The Conservative Libertarian Fiction Alliance is alarmed over a recent mass deletion of Amazon book reviews:
Amazon frightened many conservative authors this week in a mass deletion of reviews. Some authors lost almost 100 reviews on their published works. Others lost all the reviews they had ever written on Amazon. Some lost both. Information about the purge began to trickle out in the closed Conservative Libertarian Fiction Alliance (CLFA) Facebook group. Member after member began reporting the losses at the same time. Marina Fontaine, whose credits include the dystopian Chasing Freedom, the pro-Trump fiction anthology MAGA 2020, and moderating the CLFA page reported many members experiencing losses. A coordinated effort was launched to contact Amazon for explanation. Jon Del Arroz, a science fiction author who was banned from Worldcon earlier this year, contacted Amazon directly asking for his reviews to be reinstated. Amazon responded:
At this time, we’ve reviewed your feedback and ensured that appropriate action is taken. There may be times that reviews must be removed from the site. Unfortunately, we won’t be able to discuss the specifics about why the reviews were removed as we’ll only be able to discuss that with the individuals who posted the reviews. They’re welcome to contact us if they’d like additional information.
Del Arroz’s reviews were reinstated but the corporate response is less than satisfying to conservatives who know their freedom of speech is under constant attack from SJWs in a big tech industry that rules the socials and platforms writers need to connect with their audience.
Of course, the mere fact that there is a closed alliance of authors with personal relationships who pay very close attention to reviews may explain at least a reasonable percentage of these deletions, given the terms of service. I checked out my reviews and it looks like ten or fewer reviews were deleted across all my various book listings. Not only that, but several of the reviews were one-star fake reviews, so two of my average ratings actually increased. This made me suspect that the deleted reviews were likely in open violation of Amazon’s terms of service, which Amanda Green’s investigation appears to have generally confirmed.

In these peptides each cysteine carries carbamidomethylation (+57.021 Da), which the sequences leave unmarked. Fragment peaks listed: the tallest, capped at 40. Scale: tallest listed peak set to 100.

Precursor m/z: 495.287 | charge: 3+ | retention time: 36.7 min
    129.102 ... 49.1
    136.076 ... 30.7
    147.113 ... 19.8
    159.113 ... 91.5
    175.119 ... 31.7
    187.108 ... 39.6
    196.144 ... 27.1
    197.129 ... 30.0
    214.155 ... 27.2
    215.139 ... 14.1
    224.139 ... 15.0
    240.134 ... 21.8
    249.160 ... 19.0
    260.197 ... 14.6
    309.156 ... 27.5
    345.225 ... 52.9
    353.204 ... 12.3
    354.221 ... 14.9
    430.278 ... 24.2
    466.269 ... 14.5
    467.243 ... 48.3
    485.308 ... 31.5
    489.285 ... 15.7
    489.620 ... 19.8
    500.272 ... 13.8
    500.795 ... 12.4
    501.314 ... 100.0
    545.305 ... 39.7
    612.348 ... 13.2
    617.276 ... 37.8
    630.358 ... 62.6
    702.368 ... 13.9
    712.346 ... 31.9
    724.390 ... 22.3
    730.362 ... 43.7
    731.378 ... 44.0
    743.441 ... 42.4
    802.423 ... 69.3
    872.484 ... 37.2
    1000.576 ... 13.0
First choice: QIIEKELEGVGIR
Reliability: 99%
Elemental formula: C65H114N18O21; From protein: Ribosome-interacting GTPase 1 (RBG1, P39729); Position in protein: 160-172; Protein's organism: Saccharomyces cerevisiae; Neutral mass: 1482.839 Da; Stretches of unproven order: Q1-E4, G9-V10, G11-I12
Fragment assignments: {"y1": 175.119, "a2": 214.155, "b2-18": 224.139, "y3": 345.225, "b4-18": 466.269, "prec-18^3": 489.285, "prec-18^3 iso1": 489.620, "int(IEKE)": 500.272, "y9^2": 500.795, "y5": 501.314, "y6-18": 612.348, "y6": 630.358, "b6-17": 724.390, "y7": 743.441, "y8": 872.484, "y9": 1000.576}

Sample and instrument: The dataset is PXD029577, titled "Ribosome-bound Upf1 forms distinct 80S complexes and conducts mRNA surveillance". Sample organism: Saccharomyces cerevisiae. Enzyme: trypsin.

Checking reviews is part of my monthly “business” I take care of along with paying bills, etc. That’s why seeing so many folks up in arms on Facebook and elsewhere about it brought me up short. It also had me thinking about who the people were, what their relationships with one another might be and then it sent me scurrying to the Amazon TOS for authors and for reviews.
In this case, all my questions were answered in the “Customer Reviews Guidelines Frequently Asked Questions from Authors“. If you haven’t read these FAQs recently, I recommend you do so. Amazon makes it clear what their rules are. Below are a few of the most important ones.
2. Are authors allowed to review other authors’ books?
Yes. Authors are welcome to submit Customer Reviews, unless the reviewing author has a personal relationship with the author of the book being reviewed, or was involved in the book’s creation process (i.e. as a co-author, editor, illustrator, etc.). If so, that author isn’t eligible to write a Customer Review for that book.
3. Can I ask my family to write a Customer Review for my book?
We don’t allow individuals who share a household with the author or close friends to write Customer Reviews for that author’s book. Customer Reviews provide unbiased product feedback from fellow shoppers and aren’t to be used as a promotional tool.
However, the fact that Jon Del Arroz’s reviews were restored upon review by an Amazon manager, as were some of the reviews of Declan Finn’s books, indicates that there was probably more going on than just legitimate TOS policing. My guess is that a rogue Amazon employee took it upon himself to take advantage of the opening being given to him by TOS-violating reviewers, but got carried away and ended up deleting a number of reviews that were not in violation of the terms of service as well.
This leads me to two conclusions. First, reviews are considered very important by SJWs. Therefore, culture warriors should be diligent about posting Amazon reviews of books that they read. Even if it’s only a short, one-paragraph review that only takes a minute to post, it will help build up the total number of reviews as well as bolster the book’s average rating against fake reviews meant to lower it.
Second, when you are dealing with an SJW-amenable authority, or even just an authority that happens to employ an SJW, you must keep your nose clean. Don’t push the envelope with regards to the posted rules and regulations. Don’t give them an excuse to crack down, because when they do, they may not stop with your infractions, but cross the line themselves.